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HistoryLink.org is launched on January 17, 1999.
HistoryLink.org Essay 10141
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On January 17, 1999, the HistoryLink.org website is
launched. HistoryLink.org is a free,
evolving online encyclopedia of Washington state and local history. It is the
first and largest encyclopedia of community history created expressly for the
Starting With an Idea
In 1997, Walt Crowley (1947-2007) and Paul Dorpat (b.
1938) discussed the idea of creating a new historical baseline for Seattle and
King County history. The last comprehensive history of King County -- Clarence
Bagley's three volume The History of King
County -- was published in 1929, and both historians felt that the region
needed an encyclopedia that was more modern and up to date.
Crowley had already written 10 books on Seattle history and
Dorpat had published three volumes of his popular "Now and Then"
column from The Seattle Times, along with other local history books. Both
envisioned the new encyclopedia as a printed publication, but it was Crowley's
wife and business partner, Marie McCaffrey, who suggested that the public would be better served if
the encyclopedia were online. Unlike books, a website could continually grow
and expand over the years as new information was added.
To achieve this goal, Crowley founded History Ink -- the non-profit
company behind HistoryLink.org -- which was incorporated on November 10, 1997.
Initial funding for the HistoryLink website came from Patsy Bullitt Collins
(1920-2003), who provided $20,000 in seed money to launch a demonstration
site, which went online on May 1, 1998. Collins told Crowley, "I've never
even seen a Web site, but I love history and I respect you guys" (The Seattle Times, July 1, 2001).
In 1998, websites were still a novelty to many, and the
demonstration site gave Crowley a visual tool to use while fundraising and
applying for grants. By July 1998, more than $135,000 had been raised from private
donors, the Metropolitan King County Council, the City of Seattle, the
Daughters of the American Revolution, and more. Ninety percent of this income
would go to pay HistoryLink's writers and editors, whom Crowley had been gathering
over the past few months.
On July 9, 1998, most of these writers and editors, along with the website's technical staff, met at Crowley and McCaffrey's house in
Seattle's Phinney Ridge neighborhood for its first Thursday staff meeting.
Gathered around the dining room table, staff members discussed what the site would look
like, which essays they should concentrate on first, and a list of topics under
which all essays should be placed.
Noting that much of Seattle and King County's written local history focused
on the region's white pioneers, special attention was given early on to
gathering ethnic histories, especially those of black and Asian Americans.
The staff worked feverishly over the next few months, and on
November 11, 1998, a "soft launch" for the website was held at the
Speakeasy Café in Seattle's Belltown neighborhood. This launch allowed the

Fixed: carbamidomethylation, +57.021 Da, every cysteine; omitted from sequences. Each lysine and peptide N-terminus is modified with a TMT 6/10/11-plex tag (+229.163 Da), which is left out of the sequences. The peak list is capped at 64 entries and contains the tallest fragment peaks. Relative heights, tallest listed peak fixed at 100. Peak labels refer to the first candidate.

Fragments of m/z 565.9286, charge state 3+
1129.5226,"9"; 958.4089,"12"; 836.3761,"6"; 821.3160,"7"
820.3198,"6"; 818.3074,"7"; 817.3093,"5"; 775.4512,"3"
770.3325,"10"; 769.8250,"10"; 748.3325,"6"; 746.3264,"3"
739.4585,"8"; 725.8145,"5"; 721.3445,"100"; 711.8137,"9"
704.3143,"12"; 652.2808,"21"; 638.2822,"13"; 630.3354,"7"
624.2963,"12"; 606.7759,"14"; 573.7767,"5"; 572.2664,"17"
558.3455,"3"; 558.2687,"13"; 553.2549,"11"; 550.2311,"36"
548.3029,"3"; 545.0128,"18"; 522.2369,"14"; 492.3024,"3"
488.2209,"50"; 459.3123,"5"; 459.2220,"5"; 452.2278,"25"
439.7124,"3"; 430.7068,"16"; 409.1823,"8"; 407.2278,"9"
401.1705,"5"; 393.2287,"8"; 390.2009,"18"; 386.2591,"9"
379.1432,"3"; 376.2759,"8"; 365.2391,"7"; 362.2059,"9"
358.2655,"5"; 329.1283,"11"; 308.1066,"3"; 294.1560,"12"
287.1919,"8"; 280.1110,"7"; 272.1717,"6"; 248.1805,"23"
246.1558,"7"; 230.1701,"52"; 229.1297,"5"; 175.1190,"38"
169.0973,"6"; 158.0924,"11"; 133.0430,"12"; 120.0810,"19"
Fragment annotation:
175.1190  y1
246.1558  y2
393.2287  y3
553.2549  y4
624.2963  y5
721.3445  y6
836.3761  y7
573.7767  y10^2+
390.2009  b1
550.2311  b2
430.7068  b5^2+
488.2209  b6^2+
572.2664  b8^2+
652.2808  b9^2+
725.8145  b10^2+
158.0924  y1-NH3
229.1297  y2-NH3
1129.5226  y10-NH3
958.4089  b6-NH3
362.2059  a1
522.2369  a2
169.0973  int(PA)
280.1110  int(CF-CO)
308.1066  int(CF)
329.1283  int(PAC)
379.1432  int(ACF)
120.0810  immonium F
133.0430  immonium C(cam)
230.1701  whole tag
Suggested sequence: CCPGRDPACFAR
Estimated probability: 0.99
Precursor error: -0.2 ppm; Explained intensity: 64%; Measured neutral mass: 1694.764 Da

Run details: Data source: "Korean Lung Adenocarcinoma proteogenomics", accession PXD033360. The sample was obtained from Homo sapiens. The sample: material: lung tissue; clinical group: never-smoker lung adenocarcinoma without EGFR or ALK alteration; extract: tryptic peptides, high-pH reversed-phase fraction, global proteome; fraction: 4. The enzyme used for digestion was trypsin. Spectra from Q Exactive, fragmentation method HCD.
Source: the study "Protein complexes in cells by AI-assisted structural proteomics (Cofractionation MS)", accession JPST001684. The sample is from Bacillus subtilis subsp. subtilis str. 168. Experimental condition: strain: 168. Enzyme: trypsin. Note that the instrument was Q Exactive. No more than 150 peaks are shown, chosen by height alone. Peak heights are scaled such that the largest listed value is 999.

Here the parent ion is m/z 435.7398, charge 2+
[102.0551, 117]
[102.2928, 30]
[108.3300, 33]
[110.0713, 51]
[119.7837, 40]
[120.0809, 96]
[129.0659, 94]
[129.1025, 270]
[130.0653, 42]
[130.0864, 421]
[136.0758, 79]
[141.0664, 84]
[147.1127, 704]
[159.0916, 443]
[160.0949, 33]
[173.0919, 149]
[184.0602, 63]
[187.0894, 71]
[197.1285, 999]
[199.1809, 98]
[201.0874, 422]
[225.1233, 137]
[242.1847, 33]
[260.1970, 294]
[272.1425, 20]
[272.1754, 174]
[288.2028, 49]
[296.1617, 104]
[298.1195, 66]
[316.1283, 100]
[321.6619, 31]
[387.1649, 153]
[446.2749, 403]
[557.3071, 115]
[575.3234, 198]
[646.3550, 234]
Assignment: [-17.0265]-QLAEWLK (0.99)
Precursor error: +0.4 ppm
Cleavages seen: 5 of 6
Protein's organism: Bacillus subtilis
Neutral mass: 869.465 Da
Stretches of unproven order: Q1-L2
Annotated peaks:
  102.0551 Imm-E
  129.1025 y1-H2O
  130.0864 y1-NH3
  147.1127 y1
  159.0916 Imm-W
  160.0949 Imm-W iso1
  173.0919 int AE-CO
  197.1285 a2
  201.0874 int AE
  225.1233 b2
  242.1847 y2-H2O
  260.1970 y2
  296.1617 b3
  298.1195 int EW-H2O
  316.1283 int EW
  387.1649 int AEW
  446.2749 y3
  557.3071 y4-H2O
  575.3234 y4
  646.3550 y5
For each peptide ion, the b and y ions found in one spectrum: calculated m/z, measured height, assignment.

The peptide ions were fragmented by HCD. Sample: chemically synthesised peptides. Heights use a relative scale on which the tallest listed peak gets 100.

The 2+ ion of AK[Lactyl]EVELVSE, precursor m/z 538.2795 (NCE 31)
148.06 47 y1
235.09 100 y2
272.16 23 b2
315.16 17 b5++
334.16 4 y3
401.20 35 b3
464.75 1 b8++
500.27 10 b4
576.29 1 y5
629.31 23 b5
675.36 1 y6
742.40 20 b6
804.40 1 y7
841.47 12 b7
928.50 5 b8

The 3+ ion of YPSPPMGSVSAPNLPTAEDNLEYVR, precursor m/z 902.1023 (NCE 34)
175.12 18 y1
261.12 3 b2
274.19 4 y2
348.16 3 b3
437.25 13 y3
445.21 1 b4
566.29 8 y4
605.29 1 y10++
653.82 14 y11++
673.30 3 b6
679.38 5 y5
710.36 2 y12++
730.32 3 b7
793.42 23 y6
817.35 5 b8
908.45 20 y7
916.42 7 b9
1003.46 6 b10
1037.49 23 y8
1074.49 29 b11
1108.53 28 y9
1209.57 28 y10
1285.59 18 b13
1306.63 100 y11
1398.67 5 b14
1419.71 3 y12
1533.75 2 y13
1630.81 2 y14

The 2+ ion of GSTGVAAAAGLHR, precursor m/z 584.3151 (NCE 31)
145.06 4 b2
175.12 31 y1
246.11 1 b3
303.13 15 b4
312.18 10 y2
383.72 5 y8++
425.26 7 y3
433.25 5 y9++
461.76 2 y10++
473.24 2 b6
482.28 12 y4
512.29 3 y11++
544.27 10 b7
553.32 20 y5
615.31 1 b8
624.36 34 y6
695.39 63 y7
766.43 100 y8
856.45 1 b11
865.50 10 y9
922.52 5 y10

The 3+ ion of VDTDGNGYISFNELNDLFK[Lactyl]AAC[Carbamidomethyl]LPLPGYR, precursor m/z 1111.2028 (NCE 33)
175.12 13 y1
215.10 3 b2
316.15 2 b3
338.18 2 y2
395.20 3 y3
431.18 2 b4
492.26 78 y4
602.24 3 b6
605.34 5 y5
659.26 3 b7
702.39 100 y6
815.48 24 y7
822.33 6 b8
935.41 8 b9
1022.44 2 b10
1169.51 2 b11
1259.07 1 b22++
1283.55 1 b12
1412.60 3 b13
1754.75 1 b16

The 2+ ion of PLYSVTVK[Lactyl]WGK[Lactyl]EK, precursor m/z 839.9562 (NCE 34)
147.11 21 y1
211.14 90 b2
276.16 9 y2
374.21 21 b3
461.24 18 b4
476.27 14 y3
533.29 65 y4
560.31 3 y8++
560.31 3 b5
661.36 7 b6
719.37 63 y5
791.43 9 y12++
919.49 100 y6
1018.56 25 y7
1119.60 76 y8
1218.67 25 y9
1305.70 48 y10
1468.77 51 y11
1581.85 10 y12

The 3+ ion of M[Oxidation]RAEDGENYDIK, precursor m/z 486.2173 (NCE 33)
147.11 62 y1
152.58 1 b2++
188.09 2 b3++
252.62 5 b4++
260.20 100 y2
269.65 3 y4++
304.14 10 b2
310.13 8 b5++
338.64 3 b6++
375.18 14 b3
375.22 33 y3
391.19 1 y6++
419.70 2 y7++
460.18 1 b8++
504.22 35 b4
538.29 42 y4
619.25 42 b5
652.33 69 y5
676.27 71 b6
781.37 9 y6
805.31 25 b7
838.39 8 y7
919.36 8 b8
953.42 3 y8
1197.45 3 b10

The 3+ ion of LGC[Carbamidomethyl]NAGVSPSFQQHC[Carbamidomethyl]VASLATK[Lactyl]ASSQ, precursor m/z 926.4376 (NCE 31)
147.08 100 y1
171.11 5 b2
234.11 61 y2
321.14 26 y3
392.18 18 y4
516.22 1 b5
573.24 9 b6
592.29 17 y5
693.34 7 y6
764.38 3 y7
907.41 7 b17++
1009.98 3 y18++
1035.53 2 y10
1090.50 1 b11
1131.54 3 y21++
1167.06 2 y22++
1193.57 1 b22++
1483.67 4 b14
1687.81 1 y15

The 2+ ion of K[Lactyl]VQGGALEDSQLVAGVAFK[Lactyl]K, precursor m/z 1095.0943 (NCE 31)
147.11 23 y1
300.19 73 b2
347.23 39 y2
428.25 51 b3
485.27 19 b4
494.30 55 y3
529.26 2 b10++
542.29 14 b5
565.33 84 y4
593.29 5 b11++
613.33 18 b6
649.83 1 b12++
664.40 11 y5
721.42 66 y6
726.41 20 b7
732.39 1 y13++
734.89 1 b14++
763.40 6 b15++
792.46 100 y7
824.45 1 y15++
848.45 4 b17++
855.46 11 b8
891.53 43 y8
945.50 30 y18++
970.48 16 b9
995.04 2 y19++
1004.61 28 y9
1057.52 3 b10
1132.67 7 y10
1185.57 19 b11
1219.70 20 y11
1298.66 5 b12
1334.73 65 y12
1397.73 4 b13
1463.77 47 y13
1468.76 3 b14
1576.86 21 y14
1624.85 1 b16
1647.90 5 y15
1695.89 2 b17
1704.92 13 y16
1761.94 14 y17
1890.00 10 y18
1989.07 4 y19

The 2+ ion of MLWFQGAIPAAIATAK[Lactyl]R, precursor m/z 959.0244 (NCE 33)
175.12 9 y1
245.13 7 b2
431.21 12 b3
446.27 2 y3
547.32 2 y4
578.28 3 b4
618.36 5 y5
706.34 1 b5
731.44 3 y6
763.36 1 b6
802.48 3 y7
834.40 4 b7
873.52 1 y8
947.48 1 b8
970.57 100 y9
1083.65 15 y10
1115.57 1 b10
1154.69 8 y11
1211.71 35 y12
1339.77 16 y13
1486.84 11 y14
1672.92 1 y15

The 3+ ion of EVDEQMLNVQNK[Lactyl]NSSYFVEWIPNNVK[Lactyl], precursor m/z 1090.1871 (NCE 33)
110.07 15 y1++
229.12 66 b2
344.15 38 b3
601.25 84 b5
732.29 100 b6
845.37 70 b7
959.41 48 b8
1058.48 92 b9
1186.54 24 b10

staff to fine tune everything and work out any bugs before the official launch
a few months later.
When the site officially went live on January 17, 1999 --
Martin Luther King Day -- HistoryLink's databases contained about 300 or so
essays, all written expressly for the Internet. A public demonstration of the site was held
that day in Seattle Center's Center House, giving passersby their first glimpse
of this unique website. At the time, there were no other regional encyclopedias
like it online.
Traffic grew quickly following the launch, but an historic event
later that year pushed HistoryLink's servers to the limit. In
preparation for the World Trade Organization conference in Seattle that
began in late November 1999, staff pointed a webcam out the window of
the HistoryLink office -- then the Joshua Green building --
overlooking Westlake Center. As chance would have it, protests and police
action unfolded right in front of this WTO-CAM. At one point, when news cameras were pushed
back beyond the line of sight, HistoryLink's cam was the only live feed coming
out of downtown. The world watched history happen through the eyes of
Once the dust settled, people who discovered HistoryLink
found a reason to keep coming back; new essays were being added almost daily,
covering many aspects of local history from just yesterday to years gone past.
Educators and students were using the site to a great degree, so much so that
the site's traffic would drop every summer and climb steeply again in the
fall. HistoryLink.org was proving so successful as a record of Seattle and King
County history, that in 2003 HistoryLink expanded its reach and began
documenting the history of the entire state.
HistoryLink.org has become the largest and
most comprehensive state encyclopedia in the nation.
"Hooking Up With History," The Seattle Times, October 12, 1998, p. C-1; "Absolutely Seattle," The Seattle Times, January 9, 2000, p.
M5; "Web Site is Indispensable Link
to Seattle-area History," The
Seattle Times, July 1, 2001, p. A-1; Eyewitness account by Alan Stein; HistoryLink.org archival records in possession of Alan Stein, Edmonds, Washington.
Travel through time (chronological order):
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Major Support for HistoryLink.org Provided
By: The State of Washington | Patsy Bullitt Collins
| Paul G. Allen Family Foundation | Museum Of History & Industry
| 4Culture (King County Lodging Tax Revenue) | City of Seattle
| City of Bellevue | City of Tacoma | King County | The Peach
Foundation | Microsoft Corporation, Other Public and Private
Sponsors and Visitors Like You